Has a sharp-eyed observer blown the gaff on Airbus’ 2007 order total, three days before the airframer’s surprise-party in Toulouse? It’s tempting to think so.
Buried on another aviation gossip site, a post refers to someone seen loitering in the car park at Miami Springs’ Airbus Training Centre with a large banner (the sort you’d probably splash out on if you wanted to engage in some transatlantic nose-thumbing) emblazoned with the number 1,427.
This figure would be consistent with EADS chief Louis Gallois’ hint that the final total would be very close to Boeing’s 1,413 – but would nevertheless push its US rival into second place.
Let’s indulge for a moment. Transferred A350s (plus the loss of A380F and old A340-600 orders) have resulted in an unusually high number of cancellations, and Airbus would surely face howls of derision if it dared to claim victory on the basis of gross orders and double-counting.
So let’s talk net. Subtracting the cancellations from Airbus’ end-November total gives a net figure of roughly 1,100. Which means Airbus would have had to land orders for some 330 aircraft in December to reach 1,427 net. My colleague Max Kingsley-Jones has already shown that it’s possible.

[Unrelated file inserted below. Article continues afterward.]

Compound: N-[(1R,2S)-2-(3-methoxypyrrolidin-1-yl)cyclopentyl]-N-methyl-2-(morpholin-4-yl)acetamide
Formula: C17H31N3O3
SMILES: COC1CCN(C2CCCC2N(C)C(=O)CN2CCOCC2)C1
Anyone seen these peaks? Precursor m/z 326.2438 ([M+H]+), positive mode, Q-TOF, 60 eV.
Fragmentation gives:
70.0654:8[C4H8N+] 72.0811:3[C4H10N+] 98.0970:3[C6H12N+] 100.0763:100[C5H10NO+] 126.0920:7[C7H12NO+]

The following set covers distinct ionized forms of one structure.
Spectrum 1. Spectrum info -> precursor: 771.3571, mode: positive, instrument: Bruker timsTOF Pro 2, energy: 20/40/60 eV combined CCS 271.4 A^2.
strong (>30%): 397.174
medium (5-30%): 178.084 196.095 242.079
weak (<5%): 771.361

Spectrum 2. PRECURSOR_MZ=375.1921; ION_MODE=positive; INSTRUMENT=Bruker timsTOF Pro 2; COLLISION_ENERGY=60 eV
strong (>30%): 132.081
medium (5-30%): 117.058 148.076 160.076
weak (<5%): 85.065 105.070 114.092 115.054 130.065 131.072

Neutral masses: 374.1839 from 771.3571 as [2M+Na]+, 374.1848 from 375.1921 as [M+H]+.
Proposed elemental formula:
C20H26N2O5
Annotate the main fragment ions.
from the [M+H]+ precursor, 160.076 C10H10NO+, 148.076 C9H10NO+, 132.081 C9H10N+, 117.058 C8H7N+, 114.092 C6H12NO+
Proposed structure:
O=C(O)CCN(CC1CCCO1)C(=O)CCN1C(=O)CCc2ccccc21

But there’s another part to the Florida banner sighting which is equally intriguing:
…the number ‘53%’ in a green starburst next to the words ‘Widebody Market’…
This is where the speculation goes into overdrive. If it refers, for example, to net widebody orders then a 53% share would give Airbus some 639 against Boeing’s 567 – although that would require Airbus to have recorded around 250 widebodies in December, and wouldn’t leave room for much more than 80 narrowbodies. And if it’s talking about revenue share then the numbers are anybody’s guess.
Airbus is due to declare its score on 16 January, the day before the alleged banner is due to be hoisted. Anyone out there still holding their breath?